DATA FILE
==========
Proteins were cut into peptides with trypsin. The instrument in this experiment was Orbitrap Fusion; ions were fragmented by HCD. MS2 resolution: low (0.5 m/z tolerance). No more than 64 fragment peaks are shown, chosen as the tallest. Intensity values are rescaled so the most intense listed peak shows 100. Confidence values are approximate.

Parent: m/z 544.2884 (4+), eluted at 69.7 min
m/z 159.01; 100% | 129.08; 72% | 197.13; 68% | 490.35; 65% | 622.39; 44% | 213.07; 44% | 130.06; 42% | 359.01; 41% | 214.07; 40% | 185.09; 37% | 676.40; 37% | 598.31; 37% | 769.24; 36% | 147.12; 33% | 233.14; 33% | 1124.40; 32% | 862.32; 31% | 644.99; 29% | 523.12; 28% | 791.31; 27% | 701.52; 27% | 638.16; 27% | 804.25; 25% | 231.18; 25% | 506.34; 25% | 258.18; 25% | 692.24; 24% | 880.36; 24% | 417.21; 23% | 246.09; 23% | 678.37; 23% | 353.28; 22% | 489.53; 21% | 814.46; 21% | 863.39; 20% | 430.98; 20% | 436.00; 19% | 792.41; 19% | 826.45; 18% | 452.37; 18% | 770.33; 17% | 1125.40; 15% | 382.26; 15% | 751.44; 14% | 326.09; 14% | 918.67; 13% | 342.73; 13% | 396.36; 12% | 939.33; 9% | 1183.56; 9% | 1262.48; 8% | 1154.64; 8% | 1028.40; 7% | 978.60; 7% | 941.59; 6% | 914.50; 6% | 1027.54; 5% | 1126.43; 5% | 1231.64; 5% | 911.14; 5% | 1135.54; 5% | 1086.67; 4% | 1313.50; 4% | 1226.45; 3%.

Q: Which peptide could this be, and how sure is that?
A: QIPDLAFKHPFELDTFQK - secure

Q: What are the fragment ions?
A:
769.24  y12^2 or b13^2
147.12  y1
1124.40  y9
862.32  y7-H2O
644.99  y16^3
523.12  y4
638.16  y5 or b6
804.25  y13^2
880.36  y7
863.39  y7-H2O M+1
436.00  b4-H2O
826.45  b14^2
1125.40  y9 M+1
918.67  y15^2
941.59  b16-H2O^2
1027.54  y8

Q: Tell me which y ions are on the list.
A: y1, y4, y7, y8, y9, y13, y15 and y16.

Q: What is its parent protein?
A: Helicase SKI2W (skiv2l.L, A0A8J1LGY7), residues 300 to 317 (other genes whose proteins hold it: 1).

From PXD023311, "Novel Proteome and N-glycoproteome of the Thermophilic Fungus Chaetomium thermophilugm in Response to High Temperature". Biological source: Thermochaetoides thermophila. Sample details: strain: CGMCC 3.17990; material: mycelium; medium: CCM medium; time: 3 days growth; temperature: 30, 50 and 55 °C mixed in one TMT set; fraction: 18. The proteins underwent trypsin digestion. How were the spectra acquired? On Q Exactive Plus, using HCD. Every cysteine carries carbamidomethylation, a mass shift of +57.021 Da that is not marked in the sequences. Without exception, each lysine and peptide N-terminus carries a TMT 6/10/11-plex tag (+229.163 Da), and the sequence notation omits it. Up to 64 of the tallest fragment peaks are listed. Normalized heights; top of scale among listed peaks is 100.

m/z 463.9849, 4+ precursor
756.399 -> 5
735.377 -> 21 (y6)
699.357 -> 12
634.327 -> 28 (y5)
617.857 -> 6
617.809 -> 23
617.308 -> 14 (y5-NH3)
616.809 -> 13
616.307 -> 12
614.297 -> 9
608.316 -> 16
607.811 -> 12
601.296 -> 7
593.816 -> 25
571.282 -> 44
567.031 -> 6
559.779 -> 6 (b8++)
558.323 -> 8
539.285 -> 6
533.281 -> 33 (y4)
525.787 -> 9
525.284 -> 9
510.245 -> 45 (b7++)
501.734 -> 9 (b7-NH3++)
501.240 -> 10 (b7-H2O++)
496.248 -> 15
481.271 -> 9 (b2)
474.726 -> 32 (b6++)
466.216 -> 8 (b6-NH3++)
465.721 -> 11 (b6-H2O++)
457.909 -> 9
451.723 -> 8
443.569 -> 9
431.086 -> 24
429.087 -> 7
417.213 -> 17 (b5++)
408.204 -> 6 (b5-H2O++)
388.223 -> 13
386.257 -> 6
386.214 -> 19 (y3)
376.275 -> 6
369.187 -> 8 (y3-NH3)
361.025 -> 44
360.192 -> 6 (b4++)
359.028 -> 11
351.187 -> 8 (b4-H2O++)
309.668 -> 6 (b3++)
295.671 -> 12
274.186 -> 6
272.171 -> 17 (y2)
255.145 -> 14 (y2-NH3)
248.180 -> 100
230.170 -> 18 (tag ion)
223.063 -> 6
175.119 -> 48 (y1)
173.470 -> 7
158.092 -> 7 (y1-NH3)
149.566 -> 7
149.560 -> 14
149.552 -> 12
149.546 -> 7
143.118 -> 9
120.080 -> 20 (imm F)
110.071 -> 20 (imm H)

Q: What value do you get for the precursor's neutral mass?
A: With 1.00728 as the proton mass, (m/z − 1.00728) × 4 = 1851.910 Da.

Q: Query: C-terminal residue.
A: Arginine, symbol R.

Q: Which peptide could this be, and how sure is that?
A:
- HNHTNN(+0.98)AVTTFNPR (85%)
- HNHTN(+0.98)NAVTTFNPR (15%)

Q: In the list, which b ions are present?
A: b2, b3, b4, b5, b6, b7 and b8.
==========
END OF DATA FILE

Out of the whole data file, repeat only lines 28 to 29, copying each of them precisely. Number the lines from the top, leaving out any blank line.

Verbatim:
From PXD023311, "Novel Proteome and N-glycoproteome of the Thermophilic Fungus Chaetomium thermophilugm in Response to High Temperature". Biological source: Thermochaetoides thermophila. Sample details: strain: CGMCC 3.17990; material: mycelium; medium: CCM medium; time: 3 days growth; temperature: 30, 50 and 55 °C mixed in one TMT set; fraction: 18. The proteins underwent trypsin digestion. How were the spectra acquired? On Q Exactive Plus, using HCD. Every cysteine carries carbamidomethylation, a mass shift of +57.021 Da that is not marked in the sequences. Without exception, each lysine and peptide N-terminus carries a TMT 6/10/11-plex tag (+229.163 Da), and the sequence notation omits it. Up to 64 of the tallest fragment peaks are listed. Normalized heights; top of scale among listed peaks is 100.

m/z 463.9849, 4+ precursor